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Aylward retires after 42 years in baseball

Business operations executive spent last 20 seasons with Mariners
MLB.com @gregjohnsmlb

SEATTLE -- After 42 years in Major League Baseball, including the last 20 with the Mariners, executive vice president of business operations Bob Aylward announced on Monday that he's retiring.

Aylward, 64, has overseen the communications and broadcasting departments of the Mariners, as well as the club's revenue producing efforts, including corporate sponsorships, ticket sales and advertising for the past two decades.

SEATTLE -- After 42 years in Major League Baseball, including the last 20 with the Mariners, executive vice president of business operations Bob Aylward announced on Monday that he's retiring.

Aylward, 64, has overseen the communications and broadcasting departments of the Mariners, as well as the club's revenue producing efforts, including corporate sponsorships, ticket sales and advertising for the past two decades.

Aylward previously worked for the Orioles and Rays after earning his undergraduate degree from Vanderbilt and attending Ohio University's graduate program for sports administration, getting his start selling season tickets in Baltimore in 1976 and moving his way up the ladder to leadership positions with three different MLB clubs.

"I have had a tremendous opportunity to combine a career with the game I love," Aylward said. "There's been an incredible array of people I've come in contact with from fellow employees to the seven or eight owners, who are always interesting individuals in their own right.

"Then you get into the business community and media members, it doesn't get any better than that. This industry just brings the most interesting set of characters that one could hope to encounter."

Aylward joined the Mariners in 1997, and one of his first challenges was helping oversee the move from the Kingdome to Safeco Field in '99. He brought experience in that regard from the Orioles, where he was instrumental in that team's move to Camden Yards in 1992 as their vice president of business affairs.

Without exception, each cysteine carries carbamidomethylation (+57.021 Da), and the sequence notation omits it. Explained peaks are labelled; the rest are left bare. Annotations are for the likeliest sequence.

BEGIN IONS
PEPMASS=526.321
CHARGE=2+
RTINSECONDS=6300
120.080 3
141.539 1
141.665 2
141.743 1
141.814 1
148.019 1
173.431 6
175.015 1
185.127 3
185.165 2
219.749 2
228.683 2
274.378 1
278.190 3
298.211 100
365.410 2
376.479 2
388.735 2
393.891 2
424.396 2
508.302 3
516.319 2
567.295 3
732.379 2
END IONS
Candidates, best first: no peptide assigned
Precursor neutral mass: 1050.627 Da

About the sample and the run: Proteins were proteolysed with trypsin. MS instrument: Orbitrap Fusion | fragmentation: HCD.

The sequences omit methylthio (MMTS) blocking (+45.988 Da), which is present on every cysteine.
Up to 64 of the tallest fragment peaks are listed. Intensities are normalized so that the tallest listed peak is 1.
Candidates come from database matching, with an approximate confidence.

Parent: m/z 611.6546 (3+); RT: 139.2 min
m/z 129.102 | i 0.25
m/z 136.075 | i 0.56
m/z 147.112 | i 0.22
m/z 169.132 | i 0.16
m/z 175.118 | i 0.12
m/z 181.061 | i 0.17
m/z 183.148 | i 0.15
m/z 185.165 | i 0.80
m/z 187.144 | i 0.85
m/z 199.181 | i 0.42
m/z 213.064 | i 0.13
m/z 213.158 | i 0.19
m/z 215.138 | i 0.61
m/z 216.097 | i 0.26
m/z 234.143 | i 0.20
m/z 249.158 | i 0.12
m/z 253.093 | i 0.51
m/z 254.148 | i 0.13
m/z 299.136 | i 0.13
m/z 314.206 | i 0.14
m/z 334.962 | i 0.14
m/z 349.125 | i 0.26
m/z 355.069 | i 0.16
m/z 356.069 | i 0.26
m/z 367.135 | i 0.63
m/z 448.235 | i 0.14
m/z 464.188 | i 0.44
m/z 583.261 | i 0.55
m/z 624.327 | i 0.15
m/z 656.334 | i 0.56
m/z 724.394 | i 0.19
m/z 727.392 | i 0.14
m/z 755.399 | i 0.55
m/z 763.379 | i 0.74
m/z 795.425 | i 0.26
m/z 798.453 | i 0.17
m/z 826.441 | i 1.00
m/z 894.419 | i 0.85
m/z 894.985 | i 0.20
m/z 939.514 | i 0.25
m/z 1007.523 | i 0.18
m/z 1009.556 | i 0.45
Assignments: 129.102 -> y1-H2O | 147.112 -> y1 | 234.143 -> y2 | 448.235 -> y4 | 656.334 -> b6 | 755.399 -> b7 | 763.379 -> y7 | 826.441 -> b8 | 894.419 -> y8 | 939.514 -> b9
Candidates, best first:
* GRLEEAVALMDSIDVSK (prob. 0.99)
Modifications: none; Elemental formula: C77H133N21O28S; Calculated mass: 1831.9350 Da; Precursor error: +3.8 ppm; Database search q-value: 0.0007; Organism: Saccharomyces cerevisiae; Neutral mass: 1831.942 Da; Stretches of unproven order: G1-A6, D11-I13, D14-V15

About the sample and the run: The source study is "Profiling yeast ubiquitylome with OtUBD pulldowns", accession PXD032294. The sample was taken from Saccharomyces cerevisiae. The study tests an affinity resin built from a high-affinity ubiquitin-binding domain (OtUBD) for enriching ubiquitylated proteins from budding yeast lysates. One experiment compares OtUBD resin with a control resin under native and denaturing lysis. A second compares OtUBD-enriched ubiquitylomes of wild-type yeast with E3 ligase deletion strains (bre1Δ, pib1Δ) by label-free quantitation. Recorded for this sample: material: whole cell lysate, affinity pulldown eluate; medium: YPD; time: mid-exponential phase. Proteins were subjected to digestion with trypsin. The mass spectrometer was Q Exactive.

"We created two facilities where fans can really come and truly enjoy baseball at its finest," he said. "I'm just so proud of being able to say I was part of helping that happen."

Aylward says he'll now enjoy sitting in the stands at Safeco without having to worry about work, though he'll remain on with the Mariners as a special consultant to chief executive officer John Stanton and team president Kevin Mather through July. In addition, he will continue as board chair of Root Sports Northwest, the regional sports network.

"It's time to get out of the daily grind," he said. "This is a wonderful job, but it is a consuming job. It's time to slow down and give myself a chance to enjoy what I've worked 42 years to put myself in position to enjoy."

Aylward was active on many MLB committees, including the Ticketing Review Committee, Scheduling Committee and MLB Properties Board.

"During a long and accomplished career in the National Pastime, Bob Aylward has been valuable to not only the Seattle Mariners and Baltimore Orioles, but also to Major League Baseball," Commissioner Rob Manfred said. "Through his work on league-wide initiatives and committees, Bob used his knowledge and experience to benefit our game. It is an honor to congratulate Bob on a job well done and to wish him and his family the very best in his retirement."

During his time in Seattle, Aylward served on several civic boards including the non-profit organization Washington Global Health Alliance, the Seattle Metropolitan Chamber of Commerce and the Seattle Sports Commission.

"We are a dramatically better organization because of his leadership," Stanton said. "Bob brought with him a wealth of experience from the Baltimore Orioles that benefited the Mariners enormously, including his experience in the development of Camden Yards, which guided our launch of Safeco Field. His fingerprints are on many other innovations in the world of sports sales, marketing, sponsorships, promotions, broadcasting and advertising."

Aylward, who became a baseball fan growing up in rural Mississippi, has one parting wish for the Mariners: He hopes they can soon enjoy something he celebrated in 1983 when the Orioles won a World Series while he was working in their front office.

"I was all of 30 at the time and thought, 'Oh man, this comes easy. I like going to the World Series,'" he said. "I really want to see the fans of Seattle have a chance to experience that."

Greg Johns has covered the Mariners since 1997, and for MLB.com since 2011. Follow him on Twitter @GregJohnsMLB.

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